I re-read my original post, and realize I must have been extremely cranky when I wrote it! I am not so gloomy and pessimistic anymore. While, I don’t honestly love my job, I am back to liking it. I am committed to staying with this job for at least a year, and hopefully three years (which is when we’re up for consideration for partnership). I am now focused on finding ways I can be more efficient—like @Twinks and @English recommended, I am trying to make my note templates as complete and pre-populated as possible, so there’s less de novo typing I have to do. I am also trying to make more smart text scripts for common situations (i.e. so with a few keystrokes, I can generate a blurb to let a patient know all their labs are normal or that they have a new diagnosis of prediabetes, etc). My next project is to create preference lists for my common order sets, so I don’t have to keep typing in individual order names. Unfortunately, the primary care departments do not use a dictation system. Lastly, I am going to FYI the scheduler that I am actively trying to give up my night clinics—I know of other physicians who are trying to pick up more shifts for various reasons (i.e. paying for a wedding). To be truthful, I actually don’t mind Saturday morning clinics, because if I didn’t get up to work I’d probably be sleeping in and I wouldn't otherwise be productive. The last thing I'm doing to try to make my work day shorter is to work through lunch so that I can at least be caught up with my morning notes and make a dent in my inbox-- this last change does make me a little sad, as I had originally vowed to myself that I would always take a lunch break to slow down, breathe, and spend some time outside to enjoy the perfect SoCal weather to preserve my sanity. But now I realize that getting out of the clinic before 6pm is much better for my mental health. With respect to using consultants—sometimes I worry that the consultants will think that a) I am sending too many referrals or b) they are inappropriate referrals or c) that I am expected to do more of a work-up prior to referring patients. Where I work, the consultants are also salaried, so they have no incentive to amp up the volume of patients they see and you can tell that sometimes they are not so happy about getting new referrals. Also, while I am still an associate and being considered for partnership, I get evaluated by various subspecialty departments—so it really does make you more mindful about whether a patient should be referred or not! Also, @English—I am starting to use the tactic you talked about…if a patient is really giving me push back about wanting antibiotics, I will do my little educational spiel, then tell the patient I will order the antibiotic and the patient has the option of picking it up if their symptoms do not improve in several days. I haven't had a chance to check back with a patient to see what they end up doing, but I have a sneaking suspicion most of the patients run to the pharmacy immediately after the encounter to take it the same day!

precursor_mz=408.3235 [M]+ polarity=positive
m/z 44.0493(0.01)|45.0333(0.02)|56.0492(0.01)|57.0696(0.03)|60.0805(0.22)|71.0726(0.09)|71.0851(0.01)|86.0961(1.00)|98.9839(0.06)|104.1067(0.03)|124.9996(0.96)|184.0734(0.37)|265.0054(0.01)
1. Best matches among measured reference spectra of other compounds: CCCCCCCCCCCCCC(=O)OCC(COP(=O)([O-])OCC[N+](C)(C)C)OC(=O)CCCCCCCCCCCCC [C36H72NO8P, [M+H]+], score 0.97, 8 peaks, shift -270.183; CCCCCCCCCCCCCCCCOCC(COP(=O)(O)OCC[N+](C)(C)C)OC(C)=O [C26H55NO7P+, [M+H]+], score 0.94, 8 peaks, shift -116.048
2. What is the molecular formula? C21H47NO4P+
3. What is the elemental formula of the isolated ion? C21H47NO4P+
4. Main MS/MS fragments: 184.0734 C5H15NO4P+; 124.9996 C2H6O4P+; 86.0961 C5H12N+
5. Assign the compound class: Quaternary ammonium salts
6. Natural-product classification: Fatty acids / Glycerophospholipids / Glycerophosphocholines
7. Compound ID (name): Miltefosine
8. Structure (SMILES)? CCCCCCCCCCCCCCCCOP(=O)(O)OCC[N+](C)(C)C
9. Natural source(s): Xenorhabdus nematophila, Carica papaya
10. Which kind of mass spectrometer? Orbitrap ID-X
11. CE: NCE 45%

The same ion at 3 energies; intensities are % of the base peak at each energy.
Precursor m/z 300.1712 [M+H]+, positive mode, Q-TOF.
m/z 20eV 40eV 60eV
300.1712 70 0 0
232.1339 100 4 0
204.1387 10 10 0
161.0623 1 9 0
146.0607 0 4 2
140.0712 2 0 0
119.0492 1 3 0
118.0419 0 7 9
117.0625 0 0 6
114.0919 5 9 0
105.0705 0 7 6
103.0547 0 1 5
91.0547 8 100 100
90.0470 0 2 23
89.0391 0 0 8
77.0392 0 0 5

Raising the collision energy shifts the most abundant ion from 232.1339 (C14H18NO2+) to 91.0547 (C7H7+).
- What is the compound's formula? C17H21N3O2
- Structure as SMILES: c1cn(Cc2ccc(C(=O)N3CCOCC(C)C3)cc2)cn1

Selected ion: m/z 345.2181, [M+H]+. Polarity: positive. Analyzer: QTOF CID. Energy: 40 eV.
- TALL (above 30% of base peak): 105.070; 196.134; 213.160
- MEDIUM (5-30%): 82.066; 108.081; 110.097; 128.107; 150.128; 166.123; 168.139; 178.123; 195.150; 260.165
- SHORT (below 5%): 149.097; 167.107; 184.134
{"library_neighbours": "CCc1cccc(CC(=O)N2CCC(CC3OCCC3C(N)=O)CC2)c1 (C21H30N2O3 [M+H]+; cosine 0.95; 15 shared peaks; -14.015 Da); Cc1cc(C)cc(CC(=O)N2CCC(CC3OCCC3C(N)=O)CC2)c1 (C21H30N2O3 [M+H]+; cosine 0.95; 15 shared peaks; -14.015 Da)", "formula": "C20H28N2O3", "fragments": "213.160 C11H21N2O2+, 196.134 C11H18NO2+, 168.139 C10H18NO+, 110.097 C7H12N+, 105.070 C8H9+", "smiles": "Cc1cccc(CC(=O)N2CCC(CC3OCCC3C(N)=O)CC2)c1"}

@Displaced: For now I am committed with staying at my job and trying to optimize my practice efficiency, but I will for sure have the option of going into non-clinical work in the back of my mind and keep my eyes peeled for job listings and opportunities. But I think your advice about maintaining one clinical day a week is sound, since I have also heard that getting back into clinical work after a long absence is tricky.